A parkland strip divides the roads on both sides of, and at the end of it I see a church in sight. This twisted tree trunk took my eye, and judging by it's girth, it looks to have been gracing that area for some time.
A little further along I admired this fig tree (not your garden eating-fig type); but commonly seen around the harbourside, it's the Port Jackson fig tree. Often the delight to bonsai-enthusiasts with wonderful root-systems that will find their way over rock-crevices. You can see it's potential on this Australian National Botanic Gardens exhibit. Also some larger growing ones at Watsons Bay in this post.
On one side of the grassed strip, a glimpse of characteristic charm from yesteryear, in the traditional terrace-housing.
...and now to the church, I see the location is known as Millers Point.
There was a cordoned-off area just inside the front entrance, but enough to step in and take a quick photograph and though not good exposure/lighting, still is worth including for the record here.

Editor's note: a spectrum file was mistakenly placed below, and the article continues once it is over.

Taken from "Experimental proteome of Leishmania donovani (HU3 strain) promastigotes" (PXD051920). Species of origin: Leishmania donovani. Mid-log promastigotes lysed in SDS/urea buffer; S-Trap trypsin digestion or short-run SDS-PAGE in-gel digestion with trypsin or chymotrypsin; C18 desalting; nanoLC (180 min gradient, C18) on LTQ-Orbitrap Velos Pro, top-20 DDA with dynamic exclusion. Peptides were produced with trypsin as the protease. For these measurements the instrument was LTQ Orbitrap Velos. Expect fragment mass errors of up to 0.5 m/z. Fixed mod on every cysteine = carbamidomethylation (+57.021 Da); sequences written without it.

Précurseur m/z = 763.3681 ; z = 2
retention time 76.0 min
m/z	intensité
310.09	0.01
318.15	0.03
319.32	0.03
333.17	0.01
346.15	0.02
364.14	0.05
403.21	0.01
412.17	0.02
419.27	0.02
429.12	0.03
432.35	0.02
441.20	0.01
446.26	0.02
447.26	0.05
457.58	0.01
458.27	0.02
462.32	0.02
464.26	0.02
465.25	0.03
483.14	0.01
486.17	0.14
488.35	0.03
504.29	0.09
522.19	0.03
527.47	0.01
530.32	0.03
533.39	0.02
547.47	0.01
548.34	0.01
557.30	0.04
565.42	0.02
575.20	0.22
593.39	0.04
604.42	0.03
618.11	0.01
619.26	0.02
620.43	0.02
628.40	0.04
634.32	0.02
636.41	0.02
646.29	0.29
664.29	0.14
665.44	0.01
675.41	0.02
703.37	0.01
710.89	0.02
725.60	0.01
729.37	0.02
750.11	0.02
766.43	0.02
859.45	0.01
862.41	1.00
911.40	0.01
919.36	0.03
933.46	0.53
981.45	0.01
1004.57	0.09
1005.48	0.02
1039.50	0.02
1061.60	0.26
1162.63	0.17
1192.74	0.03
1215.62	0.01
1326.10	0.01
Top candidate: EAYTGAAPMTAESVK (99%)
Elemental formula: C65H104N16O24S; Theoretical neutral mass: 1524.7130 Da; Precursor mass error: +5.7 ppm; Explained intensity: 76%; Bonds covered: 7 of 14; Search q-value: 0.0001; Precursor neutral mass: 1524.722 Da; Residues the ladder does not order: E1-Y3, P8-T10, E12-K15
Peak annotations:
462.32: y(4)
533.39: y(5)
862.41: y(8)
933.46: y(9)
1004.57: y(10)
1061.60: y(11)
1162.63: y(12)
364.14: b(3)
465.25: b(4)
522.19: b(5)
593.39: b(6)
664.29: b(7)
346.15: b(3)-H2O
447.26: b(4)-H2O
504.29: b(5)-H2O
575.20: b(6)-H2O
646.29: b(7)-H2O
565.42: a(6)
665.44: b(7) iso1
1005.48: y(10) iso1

This same Garrison Church had been the backdrop subject for one of my paper-cutting projects, way back in 2009 in this post Horses and Cart. Who'd have thought three years later, I'd actually be standing outside of; not me.
Walking back up the other side of the parkland-strip, and to polish-off this post, two more house to share. This one being the old.........
and surprisingly, right alongside of it, the updated new-style. A little contradictory to the theme here it seems, but hey .. that's what they call 'progress'. The old, and the new; I guess it works ....does it??
I'd been intent when walking by to photograph the new, sandwiched between the old. It wasn't until researching online and reading this site, I find that this in fact is, the "complementary new wing", to an assisted-low-care, aged care "private" hostel facility, belonging to Darling House Aged Care Association Inc. The longer standing building from 1843, is that which is just showing, to the left of this photograph.